Corcoran plans to work with the county’s various local governments on that issue. “Our hope is to assist in creating a uniform master permit that gives every [local government] entity identical information that they can review and approve,” she says. “This will streamline the entire process, with everyone ‘on the same page’ and productions having to do far less paperwork, reducing red tape and bureaucracy and building a strong reputation for being a ‘film-friendly’ production community.”

“Keeping the bureaucracy down, helping filmmakers find those necessities that aren’t very fun in filmmaking, like housing and catering, and having resources that filmmakers can immediately find and use makes a big difference,” says Jay Wade Edwards, a Bradenton native who shot his film Stomp! Shout! Scream! on Anna Maria Island, at Sarasota Jungle Gardens and at various other locations throughout the region. (Stomp! Shout! Scream! has been screened at 20 film festivals and is currently being shopped around for distribution, most likely on home video.)

Corcoran also hopes to maximize the incentives and grants offered by the state of Florida for film and television projects shot in the state, and she’s exploring the idea of creating local incentives. Currently, Florida offers a $20 million Entertainment Industry Financial Incentive, which reimburses up to 15 percent of a production company’s expenditures incurred in the state, up to $2 million, according to the Governor’s Office of Film and Entertainment. “Governor Crist supports making the incentive a transferable tax credit,” the Web site reported, “and has recommended spending $75 million per year for the next three years to attract film and television productions to Florida.”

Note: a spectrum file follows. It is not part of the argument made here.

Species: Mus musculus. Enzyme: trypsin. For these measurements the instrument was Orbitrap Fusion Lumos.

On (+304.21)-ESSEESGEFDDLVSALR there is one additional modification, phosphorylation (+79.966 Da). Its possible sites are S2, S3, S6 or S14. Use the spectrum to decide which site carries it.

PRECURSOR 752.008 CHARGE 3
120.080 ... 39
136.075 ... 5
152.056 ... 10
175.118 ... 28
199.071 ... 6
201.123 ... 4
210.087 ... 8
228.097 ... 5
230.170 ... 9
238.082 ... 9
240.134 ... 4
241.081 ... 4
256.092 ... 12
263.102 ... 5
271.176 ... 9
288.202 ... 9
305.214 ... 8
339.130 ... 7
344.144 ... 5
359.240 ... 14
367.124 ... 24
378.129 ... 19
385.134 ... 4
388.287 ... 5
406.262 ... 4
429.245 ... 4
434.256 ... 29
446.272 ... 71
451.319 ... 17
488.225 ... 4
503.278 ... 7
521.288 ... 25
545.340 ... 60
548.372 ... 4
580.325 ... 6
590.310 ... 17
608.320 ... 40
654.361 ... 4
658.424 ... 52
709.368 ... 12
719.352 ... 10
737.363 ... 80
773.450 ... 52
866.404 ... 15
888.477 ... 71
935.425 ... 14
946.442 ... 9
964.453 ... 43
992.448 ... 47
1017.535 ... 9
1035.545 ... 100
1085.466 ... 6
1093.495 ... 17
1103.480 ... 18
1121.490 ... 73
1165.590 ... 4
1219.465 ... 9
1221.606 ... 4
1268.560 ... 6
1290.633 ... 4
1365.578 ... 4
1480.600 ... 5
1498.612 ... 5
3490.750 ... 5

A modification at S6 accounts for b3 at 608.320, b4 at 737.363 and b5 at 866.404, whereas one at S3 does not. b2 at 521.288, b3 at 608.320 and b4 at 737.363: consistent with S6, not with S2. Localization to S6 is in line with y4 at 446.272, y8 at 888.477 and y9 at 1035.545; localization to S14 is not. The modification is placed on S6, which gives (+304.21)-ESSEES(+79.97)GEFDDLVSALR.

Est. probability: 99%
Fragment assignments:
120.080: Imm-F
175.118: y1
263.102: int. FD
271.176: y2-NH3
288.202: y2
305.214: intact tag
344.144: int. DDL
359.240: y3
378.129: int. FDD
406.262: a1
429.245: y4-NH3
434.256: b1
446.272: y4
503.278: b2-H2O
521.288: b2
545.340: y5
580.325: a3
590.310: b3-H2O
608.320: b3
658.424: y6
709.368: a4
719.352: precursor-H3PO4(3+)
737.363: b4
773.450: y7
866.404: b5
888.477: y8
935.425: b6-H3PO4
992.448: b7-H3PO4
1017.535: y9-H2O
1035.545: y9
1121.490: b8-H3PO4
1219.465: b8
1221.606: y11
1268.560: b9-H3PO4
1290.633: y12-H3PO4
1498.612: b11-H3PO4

Corcoran plans to target all forms of media (except the adult film industry), everything from music and corporate training videos to student and independent films to big-budget television and movie projects. “I’m going to reach out and proactively educate production centers,” she says. “I won’t wait for the production company to show up; I’ll go out and chase it down.”


First-year budget: $200,000

Tourist development tax: $70,000

Local business tax: $70,000

County start-up fund: $60,000



A sampling of films shot in the Sarasota-Manatee area.

Prestige (1932)

The Greatest Show on Earth (1952)

The Great Wallendas (1978 TV movie)

Glory Days (1979)

Honky Tonk Freeway (1981)

Spring Fever (1982)

Seven Sundays (1995)

Walkin' on Sunchine: The Movie (1997)

Great Expectations (1998)

Palmetto (1998)

Out of Time (2003)